Peer Support Program Helps Patients With Substance Use Disorders

Peer Support Program Helps Patients With Substance Use Disorders

November 17, 20234 min read

Recognizing that stigma may keep people from accessing treatment and recovery resources, ChristianaCare Union Hospital is partnering with the Cecil County Health Department and Voices of Hope to make peer recovery specialists available at the bedside for patients who have experienced a drug overdose or live with substance use disorder.

Ten peer recovery specialists are available at Union Hospital seven days a week from 8:30 a.m. to 1 a.m. to talk with patients about behavioral health care navigation, access to treatment and referrals to harm-reduction and recovery-support resources. Patients can be connected with a certified peer recovery specialist if they are brought to the Emergency Department because of a drug overdose, or if they screen positive for substance use while they are a patient in the hospital.

ChristianaCare Union Hospital is partnering with the Cecil County Health Department and the Maryland nonprofit Voices of Hope to make peer recovery specialists, pictured in blue t-shirts, available at the bedside for patients who have experienced a drug overdose or live with substance use disorder.

Patients are not required to speak with a peer recovery specialist, but the specialists’ unique combination of lived experience and training to help people experiencing behavioral health issues offers an opportunity for people with substance use disorder to get help without fear of judgment or stigma.

“Substance use disorder continues to be a serious health problem that affects people of all ages and walks of life,” said Lanre Akinkunmi, M.D., interim chief medical officer and medical director for population health at ChristianaCare Cecil County Campus. “The good news is that it is treatable, and when people are in the hospital or the emergency department, they are often most receptive to discussions about treatment. Through this expanded use of peer recovery specialists at Union Hospital, we are making a positive impact on the health of our patients and our community.”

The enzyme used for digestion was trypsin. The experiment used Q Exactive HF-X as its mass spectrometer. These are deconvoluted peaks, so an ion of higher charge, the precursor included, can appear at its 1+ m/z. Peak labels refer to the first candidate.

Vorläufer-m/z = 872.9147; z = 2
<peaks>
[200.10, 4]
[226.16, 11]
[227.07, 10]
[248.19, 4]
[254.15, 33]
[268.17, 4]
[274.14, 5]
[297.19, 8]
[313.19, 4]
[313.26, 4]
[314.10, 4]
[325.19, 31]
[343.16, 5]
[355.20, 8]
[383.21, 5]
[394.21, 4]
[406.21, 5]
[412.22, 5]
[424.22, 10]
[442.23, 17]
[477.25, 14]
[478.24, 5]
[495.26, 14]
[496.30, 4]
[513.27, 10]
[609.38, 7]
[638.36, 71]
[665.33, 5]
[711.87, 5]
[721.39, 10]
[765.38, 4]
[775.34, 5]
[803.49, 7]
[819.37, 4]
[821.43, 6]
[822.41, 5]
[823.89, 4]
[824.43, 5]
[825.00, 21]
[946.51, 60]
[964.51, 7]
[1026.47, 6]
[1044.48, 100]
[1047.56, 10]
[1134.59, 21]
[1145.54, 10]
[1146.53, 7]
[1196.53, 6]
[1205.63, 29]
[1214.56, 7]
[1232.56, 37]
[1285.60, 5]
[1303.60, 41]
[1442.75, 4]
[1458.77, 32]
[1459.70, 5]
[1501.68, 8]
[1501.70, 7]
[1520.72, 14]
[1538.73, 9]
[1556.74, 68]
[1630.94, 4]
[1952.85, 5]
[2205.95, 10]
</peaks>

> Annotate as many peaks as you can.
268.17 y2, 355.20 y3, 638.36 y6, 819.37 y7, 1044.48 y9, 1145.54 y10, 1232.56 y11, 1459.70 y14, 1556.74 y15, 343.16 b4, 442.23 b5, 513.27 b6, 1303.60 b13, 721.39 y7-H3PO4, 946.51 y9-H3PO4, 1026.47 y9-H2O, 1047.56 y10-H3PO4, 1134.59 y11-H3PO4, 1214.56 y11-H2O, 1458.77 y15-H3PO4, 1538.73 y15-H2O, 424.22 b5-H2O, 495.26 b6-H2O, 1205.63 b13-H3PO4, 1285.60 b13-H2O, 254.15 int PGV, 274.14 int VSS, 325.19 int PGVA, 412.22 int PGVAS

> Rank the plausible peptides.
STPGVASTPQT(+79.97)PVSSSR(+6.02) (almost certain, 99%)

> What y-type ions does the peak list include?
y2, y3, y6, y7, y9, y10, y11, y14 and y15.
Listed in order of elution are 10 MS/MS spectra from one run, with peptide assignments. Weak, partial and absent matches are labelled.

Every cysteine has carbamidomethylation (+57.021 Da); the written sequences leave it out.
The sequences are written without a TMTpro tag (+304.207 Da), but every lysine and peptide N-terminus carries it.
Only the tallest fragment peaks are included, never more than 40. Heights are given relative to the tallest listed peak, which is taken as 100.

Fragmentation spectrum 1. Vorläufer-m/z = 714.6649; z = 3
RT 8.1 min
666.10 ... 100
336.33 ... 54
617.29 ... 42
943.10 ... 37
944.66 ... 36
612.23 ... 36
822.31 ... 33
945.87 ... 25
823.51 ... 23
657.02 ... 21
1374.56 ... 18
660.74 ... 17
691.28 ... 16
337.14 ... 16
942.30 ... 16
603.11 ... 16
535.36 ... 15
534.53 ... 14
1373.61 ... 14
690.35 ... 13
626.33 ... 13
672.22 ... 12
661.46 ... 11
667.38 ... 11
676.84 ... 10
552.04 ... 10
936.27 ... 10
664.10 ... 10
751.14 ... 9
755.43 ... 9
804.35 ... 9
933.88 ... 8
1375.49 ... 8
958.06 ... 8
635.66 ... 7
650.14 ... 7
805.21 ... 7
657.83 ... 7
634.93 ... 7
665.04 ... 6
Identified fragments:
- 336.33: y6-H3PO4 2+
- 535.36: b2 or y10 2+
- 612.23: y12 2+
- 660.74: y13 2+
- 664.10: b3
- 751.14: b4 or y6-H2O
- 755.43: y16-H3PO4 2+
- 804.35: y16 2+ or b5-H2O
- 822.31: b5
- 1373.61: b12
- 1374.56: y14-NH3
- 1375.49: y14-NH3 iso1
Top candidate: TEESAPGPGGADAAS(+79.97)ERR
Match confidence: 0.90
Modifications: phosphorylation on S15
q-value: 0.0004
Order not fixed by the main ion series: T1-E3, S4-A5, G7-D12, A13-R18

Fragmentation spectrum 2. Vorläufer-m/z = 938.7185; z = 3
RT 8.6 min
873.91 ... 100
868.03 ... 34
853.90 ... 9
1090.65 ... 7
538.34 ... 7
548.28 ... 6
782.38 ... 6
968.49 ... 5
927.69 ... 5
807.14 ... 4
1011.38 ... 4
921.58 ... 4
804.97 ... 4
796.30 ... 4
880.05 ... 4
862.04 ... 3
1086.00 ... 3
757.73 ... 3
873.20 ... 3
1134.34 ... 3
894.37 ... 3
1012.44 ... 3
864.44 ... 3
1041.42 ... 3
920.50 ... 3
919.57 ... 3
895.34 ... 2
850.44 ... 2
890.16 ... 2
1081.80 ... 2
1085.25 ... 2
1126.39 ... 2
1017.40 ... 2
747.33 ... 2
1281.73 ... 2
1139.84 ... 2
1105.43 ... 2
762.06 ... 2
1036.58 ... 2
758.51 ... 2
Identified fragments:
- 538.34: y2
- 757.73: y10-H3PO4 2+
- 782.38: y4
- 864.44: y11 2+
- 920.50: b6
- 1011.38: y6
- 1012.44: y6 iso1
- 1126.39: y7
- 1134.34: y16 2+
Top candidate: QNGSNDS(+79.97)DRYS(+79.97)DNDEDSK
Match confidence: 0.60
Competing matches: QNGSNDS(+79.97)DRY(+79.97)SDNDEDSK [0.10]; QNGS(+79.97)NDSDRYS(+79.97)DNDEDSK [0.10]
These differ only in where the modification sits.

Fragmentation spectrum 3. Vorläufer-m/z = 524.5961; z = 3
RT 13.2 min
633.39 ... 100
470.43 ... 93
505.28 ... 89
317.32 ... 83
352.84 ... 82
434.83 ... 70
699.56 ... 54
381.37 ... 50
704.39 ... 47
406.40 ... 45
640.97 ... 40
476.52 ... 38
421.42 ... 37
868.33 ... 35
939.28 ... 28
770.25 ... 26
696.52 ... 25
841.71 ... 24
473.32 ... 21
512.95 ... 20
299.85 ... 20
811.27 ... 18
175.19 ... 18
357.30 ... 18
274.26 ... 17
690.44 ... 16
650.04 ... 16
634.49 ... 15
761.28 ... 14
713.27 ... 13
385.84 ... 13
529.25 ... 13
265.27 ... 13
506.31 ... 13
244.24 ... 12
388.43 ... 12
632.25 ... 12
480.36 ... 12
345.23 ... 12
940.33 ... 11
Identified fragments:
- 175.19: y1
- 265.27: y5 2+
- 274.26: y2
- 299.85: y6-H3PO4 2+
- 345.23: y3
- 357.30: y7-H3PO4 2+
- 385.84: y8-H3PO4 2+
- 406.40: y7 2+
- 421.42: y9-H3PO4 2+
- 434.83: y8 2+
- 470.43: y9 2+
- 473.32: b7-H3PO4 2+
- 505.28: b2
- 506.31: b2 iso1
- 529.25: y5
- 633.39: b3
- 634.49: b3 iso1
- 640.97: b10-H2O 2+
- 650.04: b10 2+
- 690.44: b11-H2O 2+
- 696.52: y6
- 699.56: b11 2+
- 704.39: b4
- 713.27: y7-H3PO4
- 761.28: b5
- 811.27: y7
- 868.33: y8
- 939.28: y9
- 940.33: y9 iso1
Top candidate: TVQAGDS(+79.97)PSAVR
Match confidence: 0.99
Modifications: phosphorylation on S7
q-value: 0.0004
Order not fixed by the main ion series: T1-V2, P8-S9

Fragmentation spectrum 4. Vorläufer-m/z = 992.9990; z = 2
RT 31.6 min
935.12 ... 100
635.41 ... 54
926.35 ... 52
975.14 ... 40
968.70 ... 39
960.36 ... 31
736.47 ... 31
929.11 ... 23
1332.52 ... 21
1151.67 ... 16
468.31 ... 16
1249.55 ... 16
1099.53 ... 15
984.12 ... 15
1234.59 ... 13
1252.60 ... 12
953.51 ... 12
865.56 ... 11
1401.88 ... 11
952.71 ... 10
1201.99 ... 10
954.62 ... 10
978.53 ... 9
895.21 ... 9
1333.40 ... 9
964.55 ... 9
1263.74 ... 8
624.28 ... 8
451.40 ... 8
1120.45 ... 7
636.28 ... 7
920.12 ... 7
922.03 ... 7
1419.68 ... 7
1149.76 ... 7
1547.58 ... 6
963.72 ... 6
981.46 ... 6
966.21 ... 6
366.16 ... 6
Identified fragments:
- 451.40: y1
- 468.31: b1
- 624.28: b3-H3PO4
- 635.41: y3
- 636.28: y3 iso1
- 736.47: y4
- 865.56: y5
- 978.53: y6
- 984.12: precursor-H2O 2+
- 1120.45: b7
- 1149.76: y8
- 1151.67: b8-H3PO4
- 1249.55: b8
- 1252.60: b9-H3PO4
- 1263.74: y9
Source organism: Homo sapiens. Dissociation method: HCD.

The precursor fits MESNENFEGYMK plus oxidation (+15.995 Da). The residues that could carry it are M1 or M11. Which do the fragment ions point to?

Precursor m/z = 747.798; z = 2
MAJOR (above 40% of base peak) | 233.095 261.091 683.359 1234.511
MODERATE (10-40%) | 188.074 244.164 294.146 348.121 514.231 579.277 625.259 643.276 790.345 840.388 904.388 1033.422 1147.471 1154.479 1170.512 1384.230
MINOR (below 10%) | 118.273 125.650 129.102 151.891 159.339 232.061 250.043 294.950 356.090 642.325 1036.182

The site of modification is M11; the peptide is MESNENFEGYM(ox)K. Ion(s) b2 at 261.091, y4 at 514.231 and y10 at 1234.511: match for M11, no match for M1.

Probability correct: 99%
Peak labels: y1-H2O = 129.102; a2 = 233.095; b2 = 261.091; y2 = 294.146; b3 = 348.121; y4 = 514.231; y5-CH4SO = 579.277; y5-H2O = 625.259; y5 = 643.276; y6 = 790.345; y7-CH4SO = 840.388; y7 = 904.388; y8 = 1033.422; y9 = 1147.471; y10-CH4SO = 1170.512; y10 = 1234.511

A voice of experience

Peer recovery specialists who work on the weekdays are employed by the Cecil County Health Department, supported by a grant from the National Association of County and City Health Officials. Voices of Hope, a nonprofit focused on recovery support for people in Harford and Cecil counties in Maryland, employs the peer specialists working evenings and weekends.

“This program is a great example of using resources wisely and effectively. We already know the tremendous work being done by Voices of Hope and Cecil County Health Department to help our neighbors who have been impacted by substance use disorder,” said Lisa Fields, manager of Community Engagement at the Cecil County Campus. “By partnering on this important program, we are building trust with our patients and helping them to get on the road to recovery.”

Since the expanded program launched in September, there have been about 40 referrals for patients to speak with peer support specialists, and more than half of them have agreed to some kind of treatment, Fields said.